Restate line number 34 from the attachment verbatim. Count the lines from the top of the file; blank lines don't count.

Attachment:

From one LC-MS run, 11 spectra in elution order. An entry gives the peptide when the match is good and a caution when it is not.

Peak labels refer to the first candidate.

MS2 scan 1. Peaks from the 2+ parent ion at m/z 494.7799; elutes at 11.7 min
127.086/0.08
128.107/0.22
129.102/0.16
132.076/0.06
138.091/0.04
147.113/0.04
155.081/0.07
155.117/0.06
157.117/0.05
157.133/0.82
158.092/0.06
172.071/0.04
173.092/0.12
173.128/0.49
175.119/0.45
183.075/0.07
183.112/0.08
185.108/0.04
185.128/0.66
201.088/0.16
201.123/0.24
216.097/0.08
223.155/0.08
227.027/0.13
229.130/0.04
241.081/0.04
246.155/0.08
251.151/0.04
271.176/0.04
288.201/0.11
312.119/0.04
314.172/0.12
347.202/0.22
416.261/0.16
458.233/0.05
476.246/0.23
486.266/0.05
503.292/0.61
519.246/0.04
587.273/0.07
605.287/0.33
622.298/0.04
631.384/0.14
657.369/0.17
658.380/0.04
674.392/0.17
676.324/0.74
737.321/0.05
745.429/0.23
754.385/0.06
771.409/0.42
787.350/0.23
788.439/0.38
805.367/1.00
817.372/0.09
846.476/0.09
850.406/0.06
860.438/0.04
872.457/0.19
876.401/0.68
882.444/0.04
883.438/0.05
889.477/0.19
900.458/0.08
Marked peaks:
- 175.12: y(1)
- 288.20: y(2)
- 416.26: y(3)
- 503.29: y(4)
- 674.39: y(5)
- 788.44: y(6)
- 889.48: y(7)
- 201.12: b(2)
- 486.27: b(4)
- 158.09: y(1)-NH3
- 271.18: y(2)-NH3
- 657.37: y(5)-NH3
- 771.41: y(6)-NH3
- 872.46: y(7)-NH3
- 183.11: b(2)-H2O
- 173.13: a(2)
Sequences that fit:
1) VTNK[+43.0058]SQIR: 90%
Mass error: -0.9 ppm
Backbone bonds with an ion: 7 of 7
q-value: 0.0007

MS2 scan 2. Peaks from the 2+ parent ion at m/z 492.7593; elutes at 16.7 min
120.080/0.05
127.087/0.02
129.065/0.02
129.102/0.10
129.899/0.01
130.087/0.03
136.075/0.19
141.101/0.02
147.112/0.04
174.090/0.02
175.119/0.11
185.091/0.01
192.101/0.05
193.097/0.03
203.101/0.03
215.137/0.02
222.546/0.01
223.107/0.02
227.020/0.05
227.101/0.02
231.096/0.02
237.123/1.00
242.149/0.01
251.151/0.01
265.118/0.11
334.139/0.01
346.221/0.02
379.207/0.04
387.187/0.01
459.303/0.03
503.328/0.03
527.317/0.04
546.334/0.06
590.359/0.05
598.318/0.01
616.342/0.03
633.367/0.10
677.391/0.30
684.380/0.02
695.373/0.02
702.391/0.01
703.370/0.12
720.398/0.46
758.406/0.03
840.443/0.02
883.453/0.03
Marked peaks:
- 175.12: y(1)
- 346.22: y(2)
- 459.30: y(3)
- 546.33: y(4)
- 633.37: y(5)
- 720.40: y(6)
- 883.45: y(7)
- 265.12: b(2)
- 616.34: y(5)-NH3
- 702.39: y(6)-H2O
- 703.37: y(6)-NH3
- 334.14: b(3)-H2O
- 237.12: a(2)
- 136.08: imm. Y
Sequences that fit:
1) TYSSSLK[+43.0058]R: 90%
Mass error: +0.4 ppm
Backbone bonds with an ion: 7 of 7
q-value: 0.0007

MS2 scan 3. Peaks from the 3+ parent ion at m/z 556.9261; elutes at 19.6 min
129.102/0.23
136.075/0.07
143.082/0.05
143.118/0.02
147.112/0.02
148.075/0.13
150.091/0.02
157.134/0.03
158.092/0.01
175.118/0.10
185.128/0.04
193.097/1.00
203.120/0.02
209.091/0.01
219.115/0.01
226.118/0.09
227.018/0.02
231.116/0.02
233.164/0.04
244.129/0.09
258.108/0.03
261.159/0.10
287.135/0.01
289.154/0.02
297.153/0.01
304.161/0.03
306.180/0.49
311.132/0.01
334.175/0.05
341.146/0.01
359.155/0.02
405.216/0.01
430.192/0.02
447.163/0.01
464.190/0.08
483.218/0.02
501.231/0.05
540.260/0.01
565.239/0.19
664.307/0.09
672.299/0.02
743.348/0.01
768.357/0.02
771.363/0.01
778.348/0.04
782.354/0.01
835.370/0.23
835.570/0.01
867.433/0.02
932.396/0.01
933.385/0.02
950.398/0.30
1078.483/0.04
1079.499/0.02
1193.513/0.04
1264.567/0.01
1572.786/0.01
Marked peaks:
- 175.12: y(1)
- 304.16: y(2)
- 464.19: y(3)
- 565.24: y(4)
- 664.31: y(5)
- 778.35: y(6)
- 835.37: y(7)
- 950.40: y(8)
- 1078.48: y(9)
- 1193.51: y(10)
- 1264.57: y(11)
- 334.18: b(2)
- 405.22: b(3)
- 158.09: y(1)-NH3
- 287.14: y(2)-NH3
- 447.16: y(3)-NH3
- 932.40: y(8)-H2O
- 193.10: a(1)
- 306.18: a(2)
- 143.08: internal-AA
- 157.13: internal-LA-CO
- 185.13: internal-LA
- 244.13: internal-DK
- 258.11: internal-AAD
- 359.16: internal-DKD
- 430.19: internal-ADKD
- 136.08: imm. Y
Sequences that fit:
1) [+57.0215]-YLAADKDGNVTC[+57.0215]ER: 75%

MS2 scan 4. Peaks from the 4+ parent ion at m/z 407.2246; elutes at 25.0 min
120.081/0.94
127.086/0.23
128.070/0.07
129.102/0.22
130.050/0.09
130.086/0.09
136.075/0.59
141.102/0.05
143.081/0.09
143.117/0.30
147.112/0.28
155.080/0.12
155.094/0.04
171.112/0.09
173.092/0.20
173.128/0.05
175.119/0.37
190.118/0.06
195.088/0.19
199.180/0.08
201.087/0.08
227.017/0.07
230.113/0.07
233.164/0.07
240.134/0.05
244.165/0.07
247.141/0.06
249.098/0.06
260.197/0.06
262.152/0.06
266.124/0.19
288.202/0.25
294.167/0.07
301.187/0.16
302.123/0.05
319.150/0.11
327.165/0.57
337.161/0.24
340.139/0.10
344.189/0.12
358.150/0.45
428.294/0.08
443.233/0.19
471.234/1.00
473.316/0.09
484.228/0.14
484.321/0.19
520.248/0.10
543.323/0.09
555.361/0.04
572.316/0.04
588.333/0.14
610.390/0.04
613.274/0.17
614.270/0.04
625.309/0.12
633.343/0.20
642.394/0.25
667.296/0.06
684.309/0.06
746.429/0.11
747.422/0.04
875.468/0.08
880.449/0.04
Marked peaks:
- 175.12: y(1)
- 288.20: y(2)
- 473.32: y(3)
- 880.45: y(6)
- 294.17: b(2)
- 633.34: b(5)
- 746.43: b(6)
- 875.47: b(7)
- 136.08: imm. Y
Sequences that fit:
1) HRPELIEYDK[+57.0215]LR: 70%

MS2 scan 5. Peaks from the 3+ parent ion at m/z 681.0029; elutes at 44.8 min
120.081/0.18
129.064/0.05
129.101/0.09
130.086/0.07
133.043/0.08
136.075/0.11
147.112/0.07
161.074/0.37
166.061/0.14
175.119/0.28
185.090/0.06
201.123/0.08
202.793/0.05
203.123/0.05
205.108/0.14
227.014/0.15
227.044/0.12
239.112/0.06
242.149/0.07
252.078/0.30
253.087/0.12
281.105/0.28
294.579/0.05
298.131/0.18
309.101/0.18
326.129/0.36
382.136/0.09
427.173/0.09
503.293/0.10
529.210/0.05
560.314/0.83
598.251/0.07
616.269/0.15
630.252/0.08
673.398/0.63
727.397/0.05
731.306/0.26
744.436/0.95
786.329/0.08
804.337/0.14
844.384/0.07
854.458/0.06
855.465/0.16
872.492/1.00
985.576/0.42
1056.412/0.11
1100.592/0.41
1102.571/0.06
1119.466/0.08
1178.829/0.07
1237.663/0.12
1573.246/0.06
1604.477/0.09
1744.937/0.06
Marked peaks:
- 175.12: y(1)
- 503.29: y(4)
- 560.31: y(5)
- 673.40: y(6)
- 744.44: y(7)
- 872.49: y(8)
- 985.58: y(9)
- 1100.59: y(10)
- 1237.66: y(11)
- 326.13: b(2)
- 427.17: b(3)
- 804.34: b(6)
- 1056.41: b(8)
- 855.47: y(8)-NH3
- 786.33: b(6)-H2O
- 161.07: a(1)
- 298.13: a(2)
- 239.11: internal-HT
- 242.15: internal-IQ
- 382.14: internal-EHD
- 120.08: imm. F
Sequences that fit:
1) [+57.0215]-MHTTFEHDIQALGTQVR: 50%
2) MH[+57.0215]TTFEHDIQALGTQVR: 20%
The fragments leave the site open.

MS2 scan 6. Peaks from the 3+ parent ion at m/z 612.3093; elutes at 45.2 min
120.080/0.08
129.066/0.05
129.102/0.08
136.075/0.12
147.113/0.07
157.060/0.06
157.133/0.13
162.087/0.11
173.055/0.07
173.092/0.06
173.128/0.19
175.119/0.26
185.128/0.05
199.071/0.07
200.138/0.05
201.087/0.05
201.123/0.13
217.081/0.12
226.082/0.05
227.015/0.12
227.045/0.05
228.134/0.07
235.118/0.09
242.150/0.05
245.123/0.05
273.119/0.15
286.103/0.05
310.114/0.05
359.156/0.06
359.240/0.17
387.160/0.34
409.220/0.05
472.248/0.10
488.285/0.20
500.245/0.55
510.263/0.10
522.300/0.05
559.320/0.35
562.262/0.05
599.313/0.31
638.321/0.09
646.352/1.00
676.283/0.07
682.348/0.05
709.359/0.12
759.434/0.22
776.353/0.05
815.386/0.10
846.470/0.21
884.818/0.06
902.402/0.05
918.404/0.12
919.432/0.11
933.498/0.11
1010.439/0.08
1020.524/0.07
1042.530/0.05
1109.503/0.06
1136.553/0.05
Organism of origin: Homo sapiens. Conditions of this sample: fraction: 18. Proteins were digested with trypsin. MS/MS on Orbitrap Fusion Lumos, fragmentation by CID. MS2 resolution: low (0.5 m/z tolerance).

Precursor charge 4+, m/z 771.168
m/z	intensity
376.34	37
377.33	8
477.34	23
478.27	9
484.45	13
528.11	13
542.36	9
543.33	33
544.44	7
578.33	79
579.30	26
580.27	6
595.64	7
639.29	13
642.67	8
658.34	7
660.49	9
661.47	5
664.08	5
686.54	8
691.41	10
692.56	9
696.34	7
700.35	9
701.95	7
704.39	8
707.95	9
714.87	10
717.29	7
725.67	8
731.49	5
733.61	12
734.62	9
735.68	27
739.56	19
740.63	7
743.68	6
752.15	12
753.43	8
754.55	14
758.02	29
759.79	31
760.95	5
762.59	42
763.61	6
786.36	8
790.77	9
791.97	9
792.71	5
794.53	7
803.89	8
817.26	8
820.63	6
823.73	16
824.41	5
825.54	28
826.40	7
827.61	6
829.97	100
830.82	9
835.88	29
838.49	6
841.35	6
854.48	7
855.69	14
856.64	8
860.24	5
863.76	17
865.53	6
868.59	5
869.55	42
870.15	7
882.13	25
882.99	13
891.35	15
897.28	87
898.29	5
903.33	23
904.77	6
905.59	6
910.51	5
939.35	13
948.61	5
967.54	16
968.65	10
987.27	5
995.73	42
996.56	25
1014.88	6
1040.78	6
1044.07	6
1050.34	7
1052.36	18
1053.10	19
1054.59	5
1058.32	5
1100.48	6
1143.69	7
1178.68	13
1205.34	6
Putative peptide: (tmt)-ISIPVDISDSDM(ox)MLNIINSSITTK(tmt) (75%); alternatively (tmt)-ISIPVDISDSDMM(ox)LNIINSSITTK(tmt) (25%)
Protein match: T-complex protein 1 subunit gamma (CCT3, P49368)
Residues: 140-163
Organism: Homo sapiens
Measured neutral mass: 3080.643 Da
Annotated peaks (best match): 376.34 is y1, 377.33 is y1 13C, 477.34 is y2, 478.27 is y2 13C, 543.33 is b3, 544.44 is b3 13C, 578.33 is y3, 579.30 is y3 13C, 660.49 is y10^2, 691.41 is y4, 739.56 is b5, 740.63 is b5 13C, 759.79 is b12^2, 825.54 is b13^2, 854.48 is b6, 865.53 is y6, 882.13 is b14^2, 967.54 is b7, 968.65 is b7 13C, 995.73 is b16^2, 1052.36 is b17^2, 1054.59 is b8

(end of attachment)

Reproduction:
312.119/0.04